They Can’t Drive 54.5
What do the new CAFE standards really mean?
Web2Carz Senior Writer
Published: November 18th, 2011
On Wednesday, federal regulators released their new proposal for increased fuel-economy standards for model years 2017-2025. This is known as the Corporate Average Fuel Economy (CAFE) standard. Currently the CAFE standard is 30.2 miles per gallon. The new proposals call for the standard to reach 54.5 mpg by the year 2025.
What this means in real terms is that American automakers are expected to produce cars and trucks which, on average, meet the 54.5miles per gallon mark. What this doesn’t mean is that each vehicle (or really any vehicle, actually) is expected to get 54.5 mpg, only that an automaker’s entire fleet attain this average.
Add to this the fact that automakers get to count electric vehicles twice in this bizarre and labyrinthine set of standards (and get additional credits for things like producing more environmentally sound air conditioning refrigerants) and that number begins to mean much less in real-world terms. Not only that, but the method that the government uses to determine mileage is notoriously unrealistic (and hasn’t changed in more than a quarter century), and bears no relation to the mpg rating you see on the sticker in the sales lot.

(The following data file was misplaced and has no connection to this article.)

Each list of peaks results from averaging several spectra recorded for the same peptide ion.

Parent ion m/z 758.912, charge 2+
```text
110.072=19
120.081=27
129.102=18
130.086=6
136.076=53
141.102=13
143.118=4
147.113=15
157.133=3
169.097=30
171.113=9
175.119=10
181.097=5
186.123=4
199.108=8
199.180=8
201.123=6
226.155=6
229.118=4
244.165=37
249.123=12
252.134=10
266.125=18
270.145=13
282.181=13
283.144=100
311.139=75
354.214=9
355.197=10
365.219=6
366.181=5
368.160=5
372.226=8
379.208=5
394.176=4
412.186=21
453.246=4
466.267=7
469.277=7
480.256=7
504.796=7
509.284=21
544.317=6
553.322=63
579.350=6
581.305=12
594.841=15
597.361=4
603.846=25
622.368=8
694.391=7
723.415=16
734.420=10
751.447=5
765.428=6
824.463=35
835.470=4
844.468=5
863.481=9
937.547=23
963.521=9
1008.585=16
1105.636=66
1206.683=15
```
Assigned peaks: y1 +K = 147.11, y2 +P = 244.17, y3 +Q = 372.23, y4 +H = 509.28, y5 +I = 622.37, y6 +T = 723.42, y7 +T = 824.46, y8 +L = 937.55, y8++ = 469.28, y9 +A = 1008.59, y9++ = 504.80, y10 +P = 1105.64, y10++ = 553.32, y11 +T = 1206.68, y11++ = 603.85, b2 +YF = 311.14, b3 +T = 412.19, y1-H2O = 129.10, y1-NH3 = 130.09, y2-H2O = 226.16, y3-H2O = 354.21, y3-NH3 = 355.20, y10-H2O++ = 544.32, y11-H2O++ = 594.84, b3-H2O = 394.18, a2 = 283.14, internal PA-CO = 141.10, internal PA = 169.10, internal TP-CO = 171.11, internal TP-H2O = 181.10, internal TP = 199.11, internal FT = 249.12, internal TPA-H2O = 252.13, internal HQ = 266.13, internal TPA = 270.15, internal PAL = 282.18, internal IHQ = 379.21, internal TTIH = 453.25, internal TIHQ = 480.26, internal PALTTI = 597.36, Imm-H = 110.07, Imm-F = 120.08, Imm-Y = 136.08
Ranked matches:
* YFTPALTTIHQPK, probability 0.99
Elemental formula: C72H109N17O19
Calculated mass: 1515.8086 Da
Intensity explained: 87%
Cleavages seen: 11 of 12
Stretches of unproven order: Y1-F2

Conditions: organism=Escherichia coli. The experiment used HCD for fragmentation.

So whereas the idea that cars should be getting 54.5 mpg by the year 2025 doesn’t seem like an unrealistic expectation (weren’t we supposed to have flying cars that folded up into suitcases by now?), we’ll be more likely to see the most popular cars in 2025 getting something like 35 mpg, which seems to us like a pretty poor goalpost, given that automakers have had more than a century to make more fuel-efficient vehicles.
But given that the average consumer seems content to drive cars that get about the same gas mileage as the Ford Model T did in 1908, there doesn’t seem to be much reason for the automakers to pick up the pace.